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Notes && Anecdotes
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Integrate task management with code


A small guide on how to use ClickUps integration with Github. But first, let’s do three quick questions:

Why do I write Pull request texts?

So team mates can understand what I try to accomplish, and why.

A good text saves them time by giving them an overview and justification quick. It probably saves me time too – since there will be less questions.

Bonus: It might come in handy next time you’ll need to do something similar (or exactly the same for a different project).

A decent PR

Why do I write git commit texts?

So team mates (and my future self) can understand what I tried to accomplish.

A good text saves the future team time: the question Why would you X? can be answered quickly.

Seeing an old commit

Why do we track issues in an Issue tracker?

So the team can discuss what we try to accomplish.

Why we should do them, what should we do first, or any justification for non-obvious choices. An issue tracker can simplify communication between the team, by making it async, and having a record of it.


Both commit messages, pull request texts and issue trackers info are more or less talking about the same things:

  • What they want to accomplish
  • What justification there might be for doing this
  • What some concerns might be and how to fix them.

They’re not identical, but they’re definitely super useful to each other: PRs are easier when you can read the commit messages. Similarily, they’re easier when you can read the issue tracker.

So I like referencing my issue in the issue tracker from my git commits, or/and PRs. It’s a super quick and efficient way to provide useful context.

Referencing the issue

Image of issue id in clickup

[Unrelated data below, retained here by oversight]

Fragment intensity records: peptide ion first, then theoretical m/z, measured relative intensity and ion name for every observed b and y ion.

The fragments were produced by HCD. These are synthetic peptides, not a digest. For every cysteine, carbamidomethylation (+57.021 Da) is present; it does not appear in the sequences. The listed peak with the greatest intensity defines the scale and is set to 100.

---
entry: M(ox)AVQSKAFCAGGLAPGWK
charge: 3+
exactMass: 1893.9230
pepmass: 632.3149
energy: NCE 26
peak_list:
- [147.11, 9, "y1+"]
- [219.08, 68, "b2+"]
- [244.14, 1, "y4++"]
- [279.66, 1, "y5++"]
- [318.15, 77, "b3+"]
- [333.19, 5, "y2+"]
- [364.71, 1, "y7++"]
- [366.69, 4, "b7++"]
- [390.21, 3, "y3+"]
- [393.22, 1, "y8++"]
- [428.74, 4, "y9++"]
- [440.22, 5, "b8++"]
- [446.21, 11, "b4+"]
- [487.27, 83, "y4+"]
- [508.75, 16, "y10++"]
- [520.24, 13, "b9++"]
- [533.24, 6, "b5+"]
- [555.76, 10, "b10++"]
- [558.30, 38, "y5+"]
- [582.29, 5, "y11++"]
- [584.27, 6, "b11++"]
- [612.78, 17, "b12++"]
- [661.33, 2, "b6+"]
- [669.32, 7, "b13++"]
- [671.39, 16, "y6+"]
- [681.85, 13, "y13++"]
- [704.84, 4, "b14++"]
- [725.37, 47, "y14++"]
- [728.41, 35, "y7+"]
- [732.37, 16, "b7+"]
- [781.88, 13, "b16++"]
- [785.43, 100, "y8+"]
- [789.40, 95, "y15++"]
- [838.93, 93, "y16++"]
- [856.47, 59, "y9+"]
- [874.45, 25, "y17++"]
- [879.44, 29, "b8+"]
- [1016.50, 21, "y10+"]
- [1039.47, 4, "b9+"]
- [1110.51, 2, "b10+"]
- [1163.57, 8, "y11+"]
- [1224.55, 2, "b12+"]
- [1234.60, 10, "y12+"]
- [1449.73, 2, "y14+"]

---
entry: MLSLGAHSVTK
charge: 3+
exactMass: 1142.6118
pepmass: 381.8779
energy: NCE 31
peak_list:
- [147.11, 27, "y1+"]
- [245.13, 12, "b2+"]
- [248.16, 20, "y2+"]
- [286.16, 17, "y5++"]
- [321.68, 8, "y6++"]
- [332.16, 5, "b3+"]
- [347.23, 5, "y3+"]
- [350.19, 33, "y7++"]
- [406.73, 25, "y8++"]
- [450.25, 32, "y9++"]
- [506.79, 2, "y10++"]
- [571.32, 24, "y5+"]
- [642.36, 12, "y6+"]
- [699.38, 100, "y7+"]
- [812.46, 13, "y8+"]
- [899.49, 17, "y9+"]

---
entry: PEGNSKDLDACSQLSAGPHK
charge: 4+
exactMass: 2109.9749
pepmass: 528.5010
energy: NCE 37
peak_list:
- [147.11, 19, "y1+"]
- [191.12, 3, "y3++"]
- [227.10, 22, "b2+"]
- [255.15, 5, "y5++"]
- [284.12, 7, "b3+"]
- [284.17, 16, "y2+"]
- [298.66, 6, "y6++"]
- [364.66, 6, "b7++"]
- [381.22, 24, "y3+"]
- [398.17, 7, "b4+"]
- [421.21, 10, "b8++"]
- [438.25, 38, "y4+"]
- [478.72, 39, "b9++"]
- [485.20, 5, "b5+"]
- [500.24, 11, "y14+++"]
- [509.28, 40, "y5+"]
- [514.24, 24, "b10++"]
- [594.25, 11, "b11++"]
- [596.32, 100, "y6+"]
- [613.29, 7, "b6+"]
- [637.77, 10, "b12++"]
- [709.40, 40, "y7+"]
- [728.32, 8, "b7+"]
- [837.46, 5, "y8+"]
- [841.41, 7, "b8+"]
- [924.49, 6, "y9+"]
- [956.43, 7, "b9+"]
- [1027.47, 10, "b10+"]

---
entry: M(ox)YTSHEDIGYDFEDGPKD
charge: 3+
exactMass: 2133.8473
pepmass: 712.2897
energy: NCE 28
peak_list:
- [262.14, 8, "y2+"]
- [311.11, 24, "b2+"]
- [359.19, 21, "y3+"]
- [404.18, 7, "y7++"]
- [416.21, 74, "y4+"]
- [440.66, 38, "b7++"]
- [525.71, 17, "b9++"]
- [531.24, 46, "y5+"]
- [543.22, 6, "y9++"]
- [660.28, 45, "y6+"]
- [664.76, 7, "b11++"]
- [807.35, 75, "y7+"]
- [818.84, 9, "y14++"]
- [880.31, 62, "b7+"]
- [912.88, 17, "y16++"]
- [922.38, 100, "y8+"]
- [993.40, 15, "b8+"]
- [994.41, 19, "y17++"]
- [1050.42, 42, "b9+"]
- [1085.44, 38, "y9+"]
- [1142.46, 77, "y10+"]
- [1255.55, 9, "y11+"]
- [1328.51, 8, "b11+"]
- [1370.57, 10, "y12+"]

The ID can be found via URL or with the Github icon in Clickup. In can be referenced from a commit, a branch name or a pull request title by adding #60n564

In the commit

#60n564 API: Added GET method for /users/

The upside of referencing the issue in each commit is that any future git blame leads quickly to the issue tracker.

If you have tried committing with #, you have probably noticed that it is the default commment character in git.

You can change this character with the following command:

git config --global core.commentchar ";"

As a branch

If you prefer not having it in the commit, you could add the issue number anywhere in the branch name.

git checkout -b feat/#60n564/api-add-users

In the PR title

If you’ve forgot to reference the issue in the branch or commit messages, it’s not too late. Just prepend it to your Pull request title.

task reference in PR title


Clickup will automatically update the pull request and the ticket in ClickUp when you do this. It might take 10+ minutes, but the Github PR will get a comment from you (by ClickUp):

Automatic PR comment

It will also add a reference to the PR from the ClickUp ticket:

Clickup activity log Github reference